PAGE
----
There’s a slight oddity to the narrative in that we never learn the wider context - how the gifted came into existence (it’s a relatively new phenomenon) and whether they exist anywhere else in the world. Indeed, the wider world outside of Portugal is never mentioned. That said, this doesn’t spoil the story at all, it just leaves the reader with some unanswered questions.

A great read this, and presumably there’ll be a sequel. If so there’s plenty of space for the author to flesh out the world she’s created.


The Basel Killings by Hansjörg Schneider


It’s the end of October, though it could be December, as it’s unseasonably cold and wet. The setting is Basel, a city in northwestern Switzerland. It’s late at night and Inspector Humkeler is walking home, a little worse for wear, when he spots someone he knows, old man Hardy. He stops, hoping to beg a cigarette from the old man. But Hardy is dead, his throat slit ear to ear. The police and media assume it is the work of Albanian drug traffickers, but Inspector Humkeler remembers an earlier case, that of Barbara Amsler, who was murdered in a similar fashion. He investigates and visits Basel’s seedier side - the red-light district and underworld - and soon finds a conspiracy which leads to the political and industrial elite.

This is the first novel in a new series and it’s the first book by the author that I’ve read. It’s a solid noir, reminiscent of the Private Investigator novels of old, in that Inspector Humkeler is very much doing his own thing. He’s part of the police, but because the force he belongs to is pursuing the Albanian drug trafficker angle with which he disagrees, he’s conducting his own investigation.

Switzerland is a rich, industrial nation, but it has its darker side. Well known for laundering dodgy money through the its banking system, but the country also has its fair share of illegal migrants and the people who prey on them, prostitution and drug trafficking. In a past life I worked as a journalist for Channel 4. I worked on a documentary filming in Switzerland which touched on some of these issues. The author does a good job of portraying this scene, the desperation of those who fall victim, and the unsavoury characters who ply their trade.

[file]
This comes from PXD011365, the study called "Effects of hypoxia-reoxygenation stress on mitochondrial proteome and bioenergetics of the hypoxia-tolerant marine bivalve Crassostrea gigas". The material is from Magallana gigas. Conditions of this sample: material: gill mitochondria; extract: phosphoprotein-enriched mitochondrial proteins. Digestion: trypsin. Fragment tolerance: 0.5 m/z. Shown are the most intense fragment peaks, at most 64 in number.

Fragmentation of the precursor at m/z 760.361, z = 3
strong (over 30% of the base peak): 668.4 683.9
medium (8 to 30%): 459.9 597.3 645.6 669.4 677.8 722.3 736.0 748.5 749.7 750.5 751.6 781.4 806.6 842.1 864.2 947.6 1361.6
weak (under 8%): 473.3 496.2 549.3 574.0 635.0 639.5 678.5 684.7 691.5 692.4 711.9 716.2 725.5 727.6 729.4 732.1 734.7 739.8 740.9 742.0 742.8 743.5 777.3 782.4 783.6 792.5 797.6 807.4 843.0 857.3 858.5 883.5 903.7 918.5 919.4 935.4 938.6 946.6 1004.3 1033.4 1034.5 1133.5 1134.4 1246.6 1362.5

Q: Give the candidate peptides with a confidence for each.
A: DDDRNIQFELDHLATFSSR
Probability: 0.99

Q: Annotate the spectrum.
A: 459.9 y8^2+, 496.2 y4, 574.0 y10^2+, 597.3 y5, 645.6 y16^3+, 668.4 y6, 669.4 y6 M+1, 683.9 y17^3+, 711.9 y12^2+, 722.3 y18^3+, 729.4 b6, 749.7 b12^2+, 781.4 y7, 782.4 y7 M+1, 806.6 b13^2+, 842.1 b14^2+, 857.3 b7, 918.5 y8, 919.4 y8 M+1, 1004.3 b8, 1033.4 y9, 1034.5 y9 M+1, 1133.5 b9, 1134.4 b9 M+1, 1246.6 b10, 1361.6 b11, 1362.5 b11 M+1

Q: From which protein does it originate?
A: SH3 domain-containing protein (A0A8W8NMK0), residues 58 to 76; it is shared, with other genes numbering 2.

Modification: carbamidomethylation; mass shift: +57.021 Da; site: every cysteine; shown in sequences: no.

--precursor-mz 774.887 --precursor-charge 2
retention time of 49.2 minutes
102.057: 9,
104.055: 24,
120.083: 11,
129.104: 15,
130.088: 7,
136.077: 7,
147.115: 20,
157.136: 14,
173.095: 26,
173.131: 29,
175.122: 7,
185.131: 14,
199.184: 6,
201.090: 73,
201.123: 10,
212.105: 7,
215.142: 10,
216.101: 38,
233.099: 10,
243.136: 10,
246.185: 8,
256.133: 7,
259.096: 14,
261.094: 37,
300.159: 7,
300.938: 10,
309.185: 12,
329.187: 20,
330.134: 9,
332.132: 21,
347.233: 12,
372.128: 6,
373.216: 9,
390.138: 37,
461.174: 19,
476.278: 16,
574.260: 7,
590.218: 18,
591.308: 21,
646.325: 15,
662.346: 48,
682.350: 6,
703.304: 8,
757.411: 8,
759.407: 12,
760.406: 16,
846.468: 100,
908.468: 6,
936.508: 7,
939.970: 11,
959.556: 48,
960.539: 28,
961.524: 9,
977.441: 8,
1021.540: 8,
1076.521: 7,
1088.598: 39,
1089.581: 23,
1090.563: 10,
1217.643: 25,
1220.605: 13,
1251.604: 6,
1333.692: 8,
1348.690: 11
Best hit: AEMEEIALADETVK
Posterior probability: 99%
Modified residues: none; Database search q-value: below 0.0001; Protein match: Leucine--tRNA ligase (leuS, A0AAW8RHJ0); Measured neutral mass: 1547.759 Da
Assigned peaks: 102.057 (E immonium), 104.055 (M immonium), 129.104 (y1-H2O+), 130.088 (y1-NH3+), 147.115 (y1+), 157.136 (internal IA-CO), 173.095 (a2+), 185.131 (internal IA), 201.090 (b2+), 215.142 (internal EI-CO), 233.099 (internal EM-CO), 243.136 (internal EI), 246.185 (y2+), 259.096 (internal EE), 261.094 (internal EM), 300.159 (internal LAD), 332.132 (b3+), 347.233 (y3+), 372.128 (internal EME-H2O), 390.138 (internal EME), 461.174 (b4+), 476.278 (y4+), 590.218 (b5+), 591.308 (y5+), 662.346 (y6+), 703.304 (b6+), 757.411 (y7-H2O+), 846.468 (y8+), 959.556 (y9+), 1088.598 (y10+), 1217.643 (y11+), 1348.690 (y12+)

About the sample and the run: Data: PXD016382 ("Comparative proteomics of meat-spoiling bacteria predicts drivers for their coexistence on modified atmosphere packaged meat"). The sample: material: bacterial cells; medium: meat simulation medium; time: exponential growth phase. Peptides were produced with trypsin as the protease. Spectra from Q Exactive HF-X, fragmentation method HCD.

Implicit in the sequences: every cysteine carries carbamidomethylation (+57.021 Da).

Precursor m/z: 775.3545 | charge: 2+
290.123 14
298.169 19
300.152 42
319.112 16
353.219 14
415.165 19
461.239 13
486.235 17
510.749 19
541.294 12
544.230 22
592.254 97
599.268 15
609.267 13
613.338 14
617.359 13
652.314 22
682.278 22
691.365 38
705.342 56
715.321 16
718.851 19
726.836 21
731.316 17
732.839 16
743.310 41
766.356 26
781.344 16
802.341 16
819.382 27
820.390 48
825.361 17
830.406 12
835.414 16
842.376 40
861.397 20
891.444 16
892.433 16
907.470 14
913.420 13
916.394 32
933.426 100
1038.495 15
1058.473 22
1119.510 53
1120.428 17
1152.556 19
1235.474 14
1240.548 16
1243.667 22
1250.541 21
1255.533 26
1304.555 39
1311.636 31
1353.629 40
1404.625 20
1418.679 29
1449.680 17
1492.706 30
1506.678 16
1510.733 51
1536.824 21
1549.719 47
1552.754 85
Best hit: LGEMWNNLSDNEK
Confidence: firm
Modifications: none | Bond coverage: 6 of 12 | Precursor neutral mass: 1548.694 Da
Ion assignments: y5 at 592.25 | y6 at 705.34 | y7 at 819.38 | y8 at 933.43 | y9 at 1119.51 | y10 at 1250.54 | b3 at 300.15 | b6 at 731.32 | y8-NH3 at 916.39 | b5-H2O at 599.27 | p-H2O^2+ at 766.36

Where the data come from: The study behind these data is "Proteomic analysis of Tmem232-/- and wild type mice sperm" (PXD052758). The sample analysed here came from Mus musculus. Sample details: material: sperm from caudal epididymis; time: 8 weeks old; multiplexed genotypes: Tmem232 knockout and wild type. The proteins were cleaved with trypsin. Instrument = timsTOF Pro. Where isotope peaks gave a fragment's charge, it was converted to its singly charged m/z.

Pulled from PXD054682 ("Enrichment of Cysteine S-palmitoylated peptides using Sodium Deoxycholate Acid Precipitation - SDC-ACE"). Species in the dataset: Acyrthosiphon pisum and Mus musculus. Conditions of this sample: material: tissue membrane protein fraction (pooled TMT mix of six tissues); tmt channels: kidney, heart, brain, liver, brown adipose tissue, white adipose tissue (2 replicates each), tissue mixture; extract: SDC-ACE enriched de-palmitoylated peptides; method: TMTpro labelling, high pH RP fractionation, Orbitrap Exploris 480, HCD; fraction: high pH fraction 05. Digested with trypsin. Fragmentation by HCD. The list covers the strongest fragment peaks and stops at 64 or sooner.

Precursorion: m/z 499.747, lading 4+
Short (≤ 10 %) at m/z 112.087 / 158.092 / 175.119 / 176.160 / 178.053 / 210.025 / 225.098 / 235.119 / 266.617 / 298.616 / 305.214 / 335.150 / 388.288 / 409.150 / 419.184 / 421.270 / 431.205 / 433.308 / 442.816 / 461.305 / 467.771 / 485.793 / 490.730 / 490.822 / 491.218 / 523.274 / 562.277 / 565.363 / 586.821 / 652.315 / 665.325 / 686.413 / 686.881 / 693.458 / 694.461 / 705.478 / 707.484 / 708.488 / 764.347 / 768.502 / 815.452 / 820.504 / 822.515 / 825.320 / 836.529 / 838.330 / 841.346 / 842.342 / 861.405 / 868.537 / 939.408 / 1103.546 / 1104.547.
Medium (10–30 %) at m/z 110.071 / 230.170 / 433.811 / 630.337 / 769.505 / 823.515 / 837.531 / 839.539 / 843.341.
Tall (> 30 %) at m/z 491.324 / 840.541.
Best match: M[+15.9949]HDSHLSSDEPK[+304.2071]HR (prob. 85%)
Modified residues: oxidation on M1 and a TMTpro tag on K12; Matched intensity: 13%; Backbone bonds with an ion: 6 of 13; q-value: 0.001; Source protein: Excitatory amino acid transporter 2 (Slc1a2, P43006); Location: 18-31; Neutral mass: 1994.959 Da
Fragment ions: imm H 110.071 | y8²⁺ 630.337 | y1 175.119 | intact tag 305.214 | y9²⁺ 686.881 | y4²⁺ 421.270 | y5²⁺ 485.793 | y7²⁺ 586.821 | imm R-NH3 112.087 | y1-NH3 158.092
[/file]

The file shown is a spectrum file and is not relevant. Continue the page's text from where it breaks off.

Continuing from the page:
The Basel Killings is an excellent book and a strong start to a series.

Friday, 25 June 2021

Passenger List by J.S. Dryden


When Kaitlin Li’s twin brother, Conor, disappears after Atlantic Airlines Flight 702 vanishes while flying across the Atlantic, with all passengers and crew presumed dead, she becomes obsessed with solving the mystery. She sets up a Facebook page for tips and is soon investigating. Inevitably this leads to a whole heap of conspiracies and various people who might be kooks, spies, or various shades of baduns.

The tragic, and downright weird, tale of Malaysia Airlines Flight 370, which disappeared without a trace over the Pacific in 2014, clearly inspired Passenger List. MH370 has inspired many conspiracy theories and these are clearly also an inspiration for Passenger List. In real life I have no time for conspiracy theories, but in fiction I love a conspiracy thriller. For example, personally I suspect Lee Harvey Oswald was the sole assassin of JFK, but I love a JFK conspiracy novel or film and Oliver Stone’s movie might be hokum but was great fun.

That said, as I read Passenger List I wondered whether this was going to be just a rehash of MH370 conspiracies, all pushed along by cardboard cutout genre fiction tropes and two-dimensional characters. This is a novel inspired by a podcast (a drama podcast, obviously. Not a true crime one). It feels cardboard cutout and there is little depth to the characters. That said, the plot moves along at pace and when the final denouement occurs it is believable, even for someone like me who doubts conspiracy theories in real life. The author doesn’t go with the most outlandish theory, but ends with something much more realistic, knowing as we do how governments have a tendency to cover their backs.